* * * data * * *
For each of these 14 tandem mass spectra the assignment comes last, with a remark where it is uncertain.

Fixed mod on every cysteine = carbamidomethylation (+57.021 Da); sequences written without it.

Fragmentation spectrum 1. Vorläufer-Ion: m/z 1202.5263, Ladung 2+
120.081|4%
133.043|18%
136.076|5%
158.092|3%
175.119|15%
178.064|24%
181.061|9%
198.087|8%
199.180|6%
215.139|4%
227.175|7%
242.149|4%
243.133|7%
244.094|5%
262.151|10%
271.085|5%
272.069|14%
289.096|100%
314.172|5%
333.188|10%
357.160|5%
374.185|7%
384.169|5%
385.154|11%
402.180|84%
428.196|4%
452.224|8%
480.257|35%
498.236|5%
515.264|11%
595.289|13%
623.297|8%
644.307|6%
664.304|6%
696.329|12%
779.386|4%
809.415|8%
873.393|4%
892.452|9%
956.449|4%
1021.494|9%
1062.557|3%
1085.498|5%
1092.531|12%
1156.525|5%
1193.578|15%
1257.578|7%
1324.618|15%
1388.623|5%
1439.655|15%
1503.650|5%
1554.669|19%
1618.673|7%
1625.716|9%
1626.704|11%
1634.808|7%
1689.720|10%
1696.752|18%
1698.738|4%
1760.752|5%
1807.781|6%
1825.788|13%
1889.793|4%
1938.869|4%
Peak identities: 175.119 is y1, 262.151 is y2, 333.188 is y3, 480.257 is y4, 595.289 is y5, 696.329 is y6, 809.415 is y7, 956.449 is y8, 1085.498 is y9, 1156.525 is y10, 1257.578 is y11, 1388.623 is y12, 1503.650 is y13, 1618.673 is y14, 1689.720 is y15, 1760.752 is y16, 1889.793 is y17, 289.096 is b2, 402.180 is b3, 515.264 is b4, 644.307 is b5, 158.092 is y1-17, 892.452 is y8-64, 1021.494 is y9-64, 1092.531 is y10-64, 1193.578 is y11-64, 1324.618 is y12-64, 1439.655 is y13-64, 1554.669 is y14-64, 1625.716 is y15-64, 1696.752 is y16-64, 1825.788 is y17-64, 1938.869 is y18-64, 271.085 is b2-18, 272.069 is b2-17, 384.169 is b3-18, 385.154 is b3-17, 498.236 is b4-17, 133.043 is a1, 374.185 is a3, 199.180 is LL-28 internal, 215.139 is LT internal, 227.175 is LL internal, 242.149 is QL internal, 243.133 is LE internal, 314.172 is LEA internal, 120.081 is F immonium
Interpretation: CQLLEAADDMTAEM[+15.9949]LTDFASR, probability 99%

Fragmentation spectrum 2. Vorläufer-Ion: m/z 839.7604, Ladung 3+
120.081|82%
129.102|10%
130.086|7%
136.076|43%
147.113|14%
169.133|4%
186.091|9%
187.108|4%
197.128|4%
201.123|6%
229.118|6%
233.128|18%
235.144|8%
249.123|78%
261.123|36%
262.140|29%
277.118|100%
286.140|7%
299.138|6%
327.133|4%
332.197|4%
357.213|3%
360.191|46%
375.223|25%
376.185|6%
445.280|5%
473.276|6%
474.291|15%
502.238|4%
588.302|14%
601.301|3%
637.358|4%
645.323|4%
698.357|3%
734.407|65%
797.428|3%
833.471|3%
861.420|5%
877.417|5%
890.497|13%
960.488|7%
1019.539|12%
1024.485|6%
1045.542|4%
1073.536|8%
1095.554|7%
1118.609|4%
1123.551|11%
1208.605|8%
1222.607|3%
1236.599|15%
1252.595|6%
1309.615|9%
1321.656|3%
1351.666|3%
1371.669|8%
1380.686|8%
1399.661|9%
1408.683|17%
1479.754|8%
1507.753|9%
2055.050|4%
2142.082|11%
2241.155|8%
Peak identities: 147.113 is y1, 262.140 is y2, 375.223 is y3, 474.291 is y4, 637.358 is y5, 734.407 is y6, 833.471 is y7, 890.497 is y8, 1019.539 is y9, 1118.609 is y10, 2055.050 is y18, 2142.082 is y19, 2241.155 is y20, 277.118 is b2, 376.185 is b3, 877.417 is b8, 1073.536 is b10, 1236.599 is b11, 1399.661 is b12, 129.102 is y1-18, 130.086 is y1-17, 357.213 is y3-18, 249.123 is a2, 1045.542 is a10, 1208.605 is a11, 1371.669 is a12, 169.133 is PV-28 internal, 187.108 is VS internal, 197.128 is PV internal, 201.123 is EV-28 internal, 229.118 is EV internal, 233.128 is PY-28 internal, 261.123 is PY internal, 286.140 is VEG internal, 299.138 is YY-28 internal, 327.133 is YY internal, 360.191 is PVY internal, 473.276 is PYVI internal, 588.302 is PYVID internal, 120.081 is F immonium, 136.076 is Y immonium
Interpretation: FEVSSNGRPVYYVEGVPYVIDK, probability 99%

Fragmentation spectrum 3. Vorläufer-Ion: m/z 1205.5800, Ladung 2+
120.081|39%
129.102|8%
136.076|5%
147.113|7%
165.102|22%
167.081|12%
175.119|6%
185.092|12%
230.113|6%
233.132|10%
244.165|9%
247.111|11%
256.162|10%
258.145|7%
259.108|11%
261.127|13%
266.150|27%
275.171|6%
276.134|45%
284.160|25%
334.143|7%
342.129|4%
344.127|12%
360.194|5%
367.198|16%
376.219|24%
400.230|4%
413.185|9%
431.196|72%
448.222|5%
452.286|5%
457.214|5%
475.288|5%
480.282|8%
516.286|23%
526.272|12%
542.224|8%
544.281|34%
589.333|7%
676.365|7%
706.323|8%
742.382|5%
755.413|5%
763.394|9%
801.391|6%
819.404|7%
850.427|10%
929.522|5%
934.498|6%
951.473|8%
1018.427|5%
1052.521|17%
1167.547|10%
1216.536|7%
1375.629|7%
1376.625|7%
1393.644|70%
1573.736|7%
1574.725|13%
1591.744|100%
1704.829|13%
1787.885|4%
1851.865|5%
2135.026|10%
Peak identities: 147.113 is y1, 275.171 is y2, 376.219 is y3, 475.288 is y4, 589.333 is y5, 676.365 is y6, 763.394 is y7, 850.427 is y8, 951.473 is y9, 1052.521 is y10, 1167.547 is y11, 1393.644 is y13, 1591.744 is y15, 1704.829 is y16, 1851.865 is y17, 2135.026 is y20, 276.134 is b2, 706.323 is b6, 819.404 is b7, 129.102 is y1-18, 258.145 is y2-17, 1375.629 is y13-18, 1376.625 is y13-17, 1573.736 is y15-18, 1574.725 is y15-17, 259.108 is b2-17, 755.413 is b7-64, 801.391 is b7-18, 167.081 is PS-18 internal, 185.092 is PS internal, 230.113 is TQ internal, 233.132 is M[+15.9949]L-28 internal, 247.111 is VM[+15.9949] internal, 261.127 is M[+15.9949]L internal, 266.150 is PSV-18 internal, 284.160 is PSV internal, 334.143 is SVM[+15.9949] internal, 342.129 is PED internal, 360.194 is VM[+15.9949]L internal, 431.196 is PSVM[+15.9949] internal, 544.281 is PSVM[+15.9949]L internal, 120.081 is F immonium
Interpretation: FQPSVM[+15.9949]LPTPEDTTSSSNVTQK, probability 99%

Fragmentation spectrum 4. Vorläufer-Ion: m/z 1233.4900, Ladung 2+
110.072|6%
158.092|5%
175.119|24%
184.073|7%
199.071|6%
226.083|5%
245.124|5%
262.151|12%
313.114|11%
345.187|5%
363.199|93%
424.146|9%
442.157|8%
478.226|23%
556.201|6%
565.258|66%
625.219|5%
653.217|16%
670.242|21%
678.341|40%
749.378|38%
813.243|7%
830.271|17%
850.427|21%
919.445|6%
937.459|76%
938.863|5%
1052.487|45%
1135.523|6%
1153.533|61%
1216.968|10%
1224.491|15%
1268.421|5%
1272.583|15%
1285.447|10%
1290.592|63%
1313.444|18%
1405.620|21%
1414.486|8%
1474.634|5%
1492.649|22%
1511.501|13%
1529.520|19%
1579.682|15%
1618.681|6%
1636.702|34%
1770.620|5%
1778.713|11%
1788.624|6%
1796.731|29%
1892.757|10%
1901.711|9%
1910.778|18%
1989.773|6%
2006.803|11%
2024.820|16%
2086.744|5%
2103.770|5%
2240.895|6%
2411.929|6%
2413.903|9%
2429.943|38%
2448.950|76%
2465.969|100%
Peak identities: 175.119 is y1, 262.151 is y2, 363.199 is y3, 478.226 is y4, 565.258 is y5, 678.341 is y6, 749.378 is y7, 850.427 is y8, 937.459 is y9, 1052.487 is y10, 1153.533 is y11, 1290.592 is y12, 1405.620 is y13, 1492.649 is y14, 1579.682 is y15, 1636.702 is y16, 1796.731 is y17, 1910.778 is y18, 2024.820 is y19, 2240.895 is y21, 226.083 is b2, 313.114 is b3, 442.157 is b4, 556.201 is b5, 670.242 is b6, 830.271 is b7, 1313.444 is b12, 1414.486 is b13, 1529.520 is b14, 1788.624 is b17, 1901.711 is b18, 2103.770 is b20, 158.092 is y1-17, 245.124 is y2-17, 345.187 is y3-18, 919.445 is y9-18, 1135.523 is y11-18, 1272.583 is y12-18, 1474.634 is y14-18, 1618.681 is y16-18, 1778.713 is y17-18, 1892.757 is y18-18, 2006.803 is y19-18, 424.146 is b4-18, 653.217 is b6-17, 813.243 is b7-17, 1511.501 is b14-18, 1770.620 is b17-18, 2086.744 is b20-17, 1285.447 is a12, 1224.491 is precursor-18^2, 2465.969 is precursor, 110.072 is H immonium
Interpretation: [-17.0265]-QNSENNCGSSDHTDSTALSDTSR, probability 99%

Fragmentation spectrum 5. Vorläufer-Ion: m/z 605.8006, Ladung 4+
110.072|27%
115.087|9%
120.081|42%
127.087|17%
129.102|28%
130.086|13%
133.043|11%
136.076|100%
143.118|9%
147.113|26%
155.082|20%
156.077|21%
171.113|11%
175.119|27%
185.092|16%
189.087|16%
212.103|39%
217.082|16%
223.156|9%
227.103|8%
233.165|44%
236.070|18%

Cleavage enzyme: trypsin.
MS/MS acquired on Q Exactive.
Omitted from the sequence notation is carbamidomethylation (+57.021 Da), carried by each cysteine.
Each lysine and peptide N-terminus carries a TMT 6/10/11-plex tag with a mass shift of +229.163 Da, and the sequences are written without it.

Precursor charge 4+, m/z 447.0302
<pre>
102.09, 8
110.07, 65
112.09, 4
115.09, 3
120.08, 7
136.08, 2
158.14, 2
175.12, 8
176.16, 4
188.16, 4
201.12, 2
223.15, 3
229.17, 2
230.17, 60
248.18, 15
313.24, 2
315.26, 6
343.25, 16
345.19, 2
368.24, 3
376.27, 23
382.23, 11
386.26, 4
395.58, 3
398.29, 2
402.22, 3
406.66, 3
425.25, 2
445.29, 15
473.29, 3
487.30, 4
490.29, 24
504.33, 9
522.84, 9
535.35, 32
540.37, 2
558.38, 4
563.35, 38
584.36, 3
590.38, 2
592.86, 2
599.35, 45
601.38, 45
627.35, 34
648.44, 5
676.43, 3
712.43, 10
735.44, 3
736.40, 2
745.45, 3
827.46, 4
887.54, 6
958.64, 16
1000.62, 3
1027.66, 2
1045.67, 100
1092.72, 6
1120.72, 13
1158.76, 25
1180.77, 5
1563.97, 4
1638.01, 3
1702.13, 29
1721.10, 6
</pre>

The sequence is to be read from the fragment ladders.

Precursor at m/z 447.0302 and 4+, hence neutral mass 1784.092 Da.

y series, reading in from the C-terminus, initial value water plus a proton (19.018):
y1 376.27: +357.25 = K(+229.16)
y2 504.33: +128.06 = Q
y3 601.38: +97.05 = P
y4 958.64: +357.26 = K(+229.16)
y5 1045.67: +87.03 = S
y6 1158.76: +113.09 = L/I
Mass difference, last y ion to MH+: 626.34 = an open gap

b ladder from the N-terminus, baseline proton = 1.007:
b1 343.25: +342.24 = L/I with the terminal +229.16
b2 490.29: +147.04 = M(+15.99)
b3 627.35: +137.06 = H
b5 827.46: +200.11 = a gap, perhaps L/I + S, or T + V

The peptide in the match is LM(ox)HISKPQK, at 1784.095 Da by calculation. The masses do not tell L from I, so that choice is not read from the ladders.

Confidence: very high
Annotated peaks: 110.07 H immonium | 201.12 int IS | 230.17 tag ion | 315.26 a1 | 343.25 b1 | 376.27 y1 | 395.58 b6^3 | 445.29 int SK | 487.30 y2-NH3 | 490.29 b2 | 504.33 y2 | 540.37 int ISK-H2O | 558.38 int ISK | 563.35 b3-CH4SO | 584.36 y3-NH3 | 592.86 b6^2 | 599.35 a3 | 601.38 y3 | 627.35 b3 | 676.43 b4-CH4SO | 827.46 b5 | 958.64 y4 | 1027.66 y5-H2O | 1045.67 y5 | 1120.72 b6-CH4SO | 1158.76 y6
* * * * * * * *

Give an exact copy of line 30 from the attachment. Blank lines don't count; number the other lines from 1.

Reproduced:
452.224|8%